As well, the banana tree accompanies Thai people from birth to the afterlife. To invite protective spirits, newborns are gifted with decorative objects made out of banana leaves. The banana tree continues to provide throughout life, with nearly endless uses for banana leaves, trunks and fruit, finally ending with the female spirit ghost, Maae Praai Taanee (แม่พรายตานี), who resides in banana trees and in Thai beliefs.
About the recipe:
This recipe is adapted from “Maae Khruaa Huaa Bpaa” (แม่ครัวหัวป่าก์), a cookbook published in 1971 as a memorial for Jao Jaawm Phit (เจ้าจอมพิศว์); this recipe can also be found in other old cookbooks.
Jao Jaawm Phit was the daughter of Jao Phrayaa Passakornrawong (Phaawn), a nobleman and a prominent political figure in the 19th century, as well as a descendant of the powerful aristocratic Siamese family of Persian origin – the Bunnag family.
Jao Jaawm Phit’s mother, Thanpuying (Lady) Plean Passakornrawong, was a pioneer of noble Thai cuisine. Lady Thanpuying is known for her culinary writing. Considered to be the first comprehensive Thai cookbook, Maae Khruaa Huaa Bpaa (แม่ครัวหัวป่าก์), her book consists of five volumes: its first edition, from 1908, is quite rare and sought after by connoisseurs of Thai food.
- Make your own curry paste using fresh ingredients and a stone pestle and mortar. You will never get the full aroma or the same complexity of flavors from premade curry mixtures.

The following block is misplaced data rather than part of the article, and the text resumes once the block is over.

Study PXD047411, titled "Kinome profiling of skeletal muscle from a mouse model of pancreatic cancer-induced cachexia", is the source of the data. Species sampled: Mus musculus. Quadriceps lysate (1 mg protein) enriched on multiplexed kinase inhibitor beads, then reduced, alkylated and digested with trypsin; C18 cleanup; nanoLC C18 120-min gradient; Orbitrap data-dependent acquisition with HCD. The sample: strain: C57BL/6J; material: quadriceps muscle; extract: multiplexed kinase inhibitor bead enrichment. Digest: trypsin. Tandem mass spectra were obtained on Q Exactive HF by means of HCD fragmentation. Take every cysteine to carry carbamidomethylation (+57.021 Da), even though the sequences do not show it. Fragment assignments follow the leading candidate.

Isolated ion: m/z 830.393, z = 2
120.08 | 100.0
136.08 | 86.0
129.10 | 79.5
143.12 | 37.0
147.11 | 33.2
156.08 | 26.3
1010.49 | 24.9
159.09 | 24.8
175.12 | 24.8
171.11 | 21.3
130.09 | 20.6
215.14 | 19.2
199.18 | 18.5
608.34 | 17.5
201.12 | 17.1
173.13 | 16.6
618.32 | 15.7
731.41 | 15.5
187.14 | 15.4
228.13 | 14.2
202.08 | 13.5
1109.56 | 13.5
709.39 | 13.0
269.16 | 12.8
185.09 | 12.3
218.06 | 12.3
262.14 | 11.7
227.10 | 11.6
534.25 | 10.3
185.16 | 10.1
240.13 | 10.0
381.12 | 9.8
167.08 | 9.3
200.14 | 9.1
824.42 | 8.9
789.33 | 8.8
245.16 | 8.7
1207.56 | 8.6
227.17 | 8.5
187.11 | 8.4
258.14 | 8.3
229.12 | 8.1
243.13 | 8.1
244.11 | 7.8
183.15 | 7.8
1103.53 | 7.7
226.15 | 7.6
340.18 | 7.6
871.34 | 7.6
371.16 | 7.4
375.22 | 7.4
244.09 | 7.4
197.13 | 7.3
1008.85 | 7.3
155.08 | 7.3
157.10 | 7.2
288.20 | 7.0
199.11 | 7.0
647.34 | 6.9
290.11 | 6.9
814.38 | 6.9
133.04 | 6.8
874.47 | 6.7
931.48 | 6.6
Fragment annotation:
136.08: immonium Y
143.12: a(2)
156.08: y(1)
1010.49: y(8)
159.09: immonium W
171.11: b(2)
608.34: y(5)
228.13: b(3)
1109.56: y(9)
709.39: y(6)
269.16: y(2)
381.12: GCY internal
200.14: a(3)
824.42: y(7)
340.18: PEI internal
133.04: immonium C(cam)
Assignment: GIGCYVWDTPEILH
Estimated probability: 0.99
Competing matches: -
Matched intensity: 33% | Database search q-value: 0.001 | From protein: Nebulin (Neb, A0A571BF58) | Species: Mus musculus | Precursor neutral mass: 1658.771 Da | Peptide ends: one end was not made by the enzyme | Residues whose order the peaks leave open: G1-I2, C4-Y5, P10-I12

- Use pork neck or pork belly as the meat cut of choice.
- Peel the green bananas and cut them into uniformly sized pieces. Soak the pieces in water mixed with lime and salt to prevent oxidization and to remove some of their unripe stickiness.
- Usually we use Thai sweet basil, but have chosen to use Holy Basil in this recipe. If you can find it, the red variety is more aromatic.
- Balance the taste for spicy and salty with a touch of sweetness.
- This curry pairs well with deep-fried fish, Thai-style omelet or pomelo salad.
Add your own recipe notes
You must be a member to use this feature
- 600 g pork belly (เนื้อหมูสามชั้น) or
- pork neck meat (สันคอหมู)
- 2 cups unripe banana (กล้วยดิบ)
- 1 cup coconut cream (หัวกะทิ) to fry the curry paste
- 1-2 cups coconut milk (หางกะทิ) to dilute the curry paste
- 5 tablespoons water (น้ำเปล่า)
- 3 tablespoons palm sugar (น้ำตาลมะพร้าว)
- 6 tablespoons fish sauce (น้ำปลา)
- 1/2 cup fresh yellow chili (phrik leuang) (พริกเหลือง)
- 1/2 cup fresh green long chili (phrik chee fa) (พริกชี้ฟ้าเขียว)
- 2 cups holy basil (ใบกะเพรา)
- 1/2 cup kaffir lime leaves (ใบมะกรูด) hair-thin julienned
- charcoal and dried grated coconut (กากมะพร้าว) for grilling and smoking